Argentina defeats France 80-66, to face Spain in World Cup final

Published 13.09.2019 19:02
France's Frank Ntilikina looks dejected after the match as Argentina's players celebrate their victory in FIBA World Cup semifinals at Wukesong Sport Arena, Beijing, China, September 13, 2019. Reuters Photo
France's Frank Ntilikina looks dejected after the match as Argentina's players celebrate their victory in FIBA World Cup semifinals at Wukesong Sport Arena, Beijing, China, September 13, 2019. (Reuters Photo)

Power forward Luis Scola scored a game-high 28 points and grabbed 13 rebounds as Argentina breezed past France 80-66 to book their place in Sunday's basketball World Cup final against Spain.

France blew the tournament wide open by beating favorites and reigning champions the United States in the quarter-finals, but they never got going here as center Rudy Gobert struggled and shots from beyond the arc would not drop for them.

Frank Ntilikina top-scored for the French with 16 points and Louis Labeyrie added eight off the bench, but all too often they left open lanes to the basket for the aggressive Argentine attack to exploit.

Scola made the most of their defensive lapses, scoring ten points in the first quarter and he went on to hit three of four three-pointers and make nine of 10 free throws over the course of the game in a dominant offensive performance.

Facundo Campazzo drained a deep three to send the Argentines into halftime leading by seven, and though Labeyrie's strong first-half showing off the bench had kept the French in touch, they were down by double digits midway through the third period.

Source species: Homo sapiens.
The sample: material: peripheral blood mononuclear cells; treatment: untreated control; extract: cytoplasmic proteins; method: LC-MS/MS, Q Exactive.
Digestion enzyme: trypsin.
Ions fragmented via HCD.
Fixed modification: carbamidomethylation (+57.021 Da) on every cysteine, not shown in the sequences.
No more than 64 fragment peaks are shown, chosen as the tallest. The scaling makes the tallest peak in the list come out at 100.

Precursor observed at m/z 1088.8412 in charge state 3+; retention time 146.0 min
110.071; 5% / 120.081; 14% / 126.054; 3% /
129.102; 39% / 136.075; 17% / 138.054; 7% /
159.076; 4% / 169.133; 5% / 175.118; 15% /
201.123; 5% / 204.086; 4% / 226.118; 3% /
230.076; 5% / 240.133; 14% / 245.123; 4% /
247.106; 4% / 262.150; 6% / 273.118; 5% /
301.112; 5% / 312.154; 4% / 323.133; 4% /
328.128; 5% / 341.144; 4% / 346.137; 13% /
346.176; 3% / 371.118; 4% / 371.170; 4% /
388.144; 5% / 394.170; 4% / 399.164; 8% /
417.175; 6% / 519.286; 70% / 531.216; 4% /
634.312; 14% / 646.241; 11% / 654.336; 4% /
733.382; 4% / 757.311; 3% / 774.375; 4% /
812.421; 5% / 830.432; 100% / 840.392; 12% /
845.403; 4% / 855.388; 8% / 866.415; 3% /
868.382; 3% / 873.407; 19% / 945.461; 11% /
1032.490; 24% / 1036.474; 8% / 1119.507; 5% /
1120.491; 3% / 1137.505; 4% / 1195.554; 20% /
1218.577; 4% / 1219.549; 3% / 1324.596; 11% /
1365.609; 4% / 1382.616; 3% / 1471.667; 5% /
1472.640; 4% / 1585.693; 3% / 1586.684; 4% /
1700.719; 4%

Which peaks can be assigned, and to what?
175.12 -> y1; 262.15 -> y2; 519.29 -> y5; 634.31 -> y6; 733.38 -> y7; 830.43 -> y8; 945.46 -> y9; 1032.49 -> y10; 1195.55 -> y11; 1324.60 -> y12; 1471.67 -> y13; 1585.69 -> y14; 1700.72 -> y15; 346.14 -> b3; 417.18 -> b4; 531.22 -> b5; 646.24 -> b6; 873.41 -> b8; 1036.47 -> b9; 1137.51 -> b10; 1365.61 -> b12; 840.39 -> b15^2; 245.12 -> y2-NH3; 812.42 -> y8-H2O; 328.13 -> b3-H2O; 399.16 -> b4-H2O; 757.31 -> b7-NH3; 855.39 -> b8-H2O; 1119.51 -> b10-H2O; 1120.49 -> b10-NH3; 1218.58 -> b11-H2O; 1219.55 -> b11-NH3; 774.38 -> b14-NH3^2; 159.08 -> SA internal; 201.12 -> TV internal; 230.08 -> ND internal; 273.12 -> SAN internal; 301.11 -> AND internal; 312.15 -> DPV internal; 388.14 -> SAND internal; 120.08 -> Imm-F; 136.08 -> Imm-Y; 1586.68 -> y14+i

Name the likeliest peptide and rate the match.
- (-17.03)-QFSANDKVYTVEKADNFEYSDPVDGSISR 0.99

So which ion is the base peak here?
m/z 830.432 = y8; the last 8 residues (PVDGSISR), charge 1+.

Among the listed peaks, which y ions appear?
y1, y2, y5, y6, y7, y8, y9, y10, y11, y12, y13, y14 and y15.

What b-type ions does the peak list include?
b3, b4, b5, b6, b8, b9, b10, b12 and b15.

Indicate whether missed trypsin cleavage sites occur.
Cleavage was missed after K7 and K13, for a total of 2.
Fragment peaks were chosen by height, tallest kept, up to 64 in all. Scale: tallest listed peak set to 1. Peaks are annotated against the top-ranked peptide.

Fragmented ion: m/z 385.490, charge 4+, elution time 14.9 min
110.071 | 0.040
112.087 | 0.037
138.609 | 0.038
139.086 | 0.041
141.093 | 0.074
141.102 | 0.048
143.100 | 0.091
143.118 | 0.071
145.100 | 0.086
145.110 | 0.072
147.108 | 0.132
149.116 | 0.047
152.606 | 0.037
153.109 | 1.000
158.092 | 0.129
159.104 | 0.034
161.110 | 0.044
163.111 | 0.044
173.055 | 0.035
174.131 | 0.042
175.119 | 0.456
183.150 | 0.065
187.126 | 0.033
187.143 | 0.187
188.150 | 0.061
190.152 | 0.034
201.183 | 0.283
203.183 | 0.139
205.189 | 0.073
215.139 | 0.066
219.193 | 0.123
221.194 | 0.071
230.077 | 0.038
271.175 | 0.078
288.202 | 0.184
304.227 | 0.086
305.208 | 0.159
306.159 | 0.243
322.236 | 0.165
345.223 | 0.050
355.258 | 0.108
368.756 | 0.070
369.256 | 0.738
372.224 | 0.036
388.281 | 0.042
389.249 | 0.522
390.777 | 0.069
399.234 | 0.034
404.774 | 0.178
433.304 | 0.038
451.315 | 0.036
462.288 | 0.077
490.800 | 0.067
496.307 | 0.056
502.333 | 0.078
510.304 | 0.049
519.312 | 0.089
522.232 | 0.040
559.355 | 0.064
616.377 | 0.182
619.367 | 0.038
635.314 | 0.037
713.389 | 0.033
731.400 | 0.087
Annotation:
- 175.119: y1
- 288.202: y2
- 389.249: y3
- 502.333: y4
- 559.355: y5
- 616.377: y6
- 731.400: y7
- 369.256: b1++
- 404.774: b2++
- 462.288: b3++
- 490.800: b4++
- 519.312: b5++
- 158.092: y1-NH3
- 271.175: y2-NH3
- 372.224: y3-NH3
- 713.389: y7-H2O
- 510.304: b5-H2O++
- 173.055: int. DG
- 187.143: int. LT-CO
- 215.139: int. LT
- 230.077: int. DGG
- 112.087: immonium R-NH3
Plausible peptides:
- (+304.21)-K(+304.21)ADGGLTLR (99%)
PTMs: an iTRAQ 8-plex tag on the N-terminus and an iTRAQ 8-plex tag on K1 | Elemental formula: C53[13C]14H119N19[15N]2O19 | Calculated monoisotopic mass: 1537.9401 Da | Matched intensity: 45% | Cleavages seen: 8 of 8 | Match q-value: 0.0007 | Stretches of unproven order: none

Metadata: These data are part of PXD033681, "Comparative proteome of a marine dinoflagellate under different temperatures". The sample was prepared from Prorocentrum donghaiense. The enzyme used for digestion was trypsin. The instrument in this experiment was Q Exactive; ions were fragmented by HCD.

Gobert's game was summed up by a third-quarter dunk attempt that would have cut the lead to eight, but the ball cannoned off the back of the rim as France's attempt at a comeback stalled.

Argentina's smothering defense limited Gobert's opportunities inside and forced France into a succession of three-pointers, but they could only hit seven of their 31 long-range shots on the night.

Led by the energetic efforts of Scola, Argentina closed out the game and will now play their first World Cup final since 2002 against a Spain team that beat Australia 95-88 in a double-overtime thriller earlier on Friday.

Scola was asked what Sunday will mean to him, and he didn't hesitate with the answer.

"Everything," he said.

The veteran Argentinian forward didn't need to give more of an explanation. The World Cup is one win away, and Scola made sure his team would have a chance to hoist the trophy.

Gabriel Deck scored 13 points and Campazzo added 12 for Argentina, a team with no active NBA players on its roster and still made its first gold-medal game in Olympic or World Cup play since the 2004 Athens Games. And when he made his way to the locker room, Scola was greeted by chants of "M-V-P" from teammates.

He corrected them with a smile: "MBP," he said. "Most Beautiful Player."

Indeed, on the court the 39-year-old's game is still very much a thing of beauty. Showing no signs of fatigue, he played 34 of the 40 minutes and saved his best for the very end.

"Luis told us before every game, including today, that we can win — that we are a tough, tough team to beat," Argentina center Tayavek Gallizzi said. "Just focus on our game. It's incredible. At his age he is playing better than all the younger guys."

Ntilikina and Evan Fournier each scored 16 for France, which will play Australia for the bronze on Sunday. Nando De Colo scored 11 for France, a team that looked nothing like the one that topped the U.S. in the quarterfinals on Wednesday.

Gobert, who led France in that win over the Americans, scored only three points against Argentina.

"From the first to the last minute, it was complete domination," Gobert said, tipping his cap to Argentina.

Both semifinal winners got two days off after their quarterfinal victories. Australia and France both played their quarterfinals on Wednesday, and France coach Vincent Collet said he thought that was a factor.

"I didn't want to find any excuse, but I think so," said Collet, who cancelled practice Thursday because of his team's travel demands. "For me, it's not fair that one team has two days to recover and prepare even if they don't know the first day who will be the opponent. They know it'll be one or the other, so they can prepare for both."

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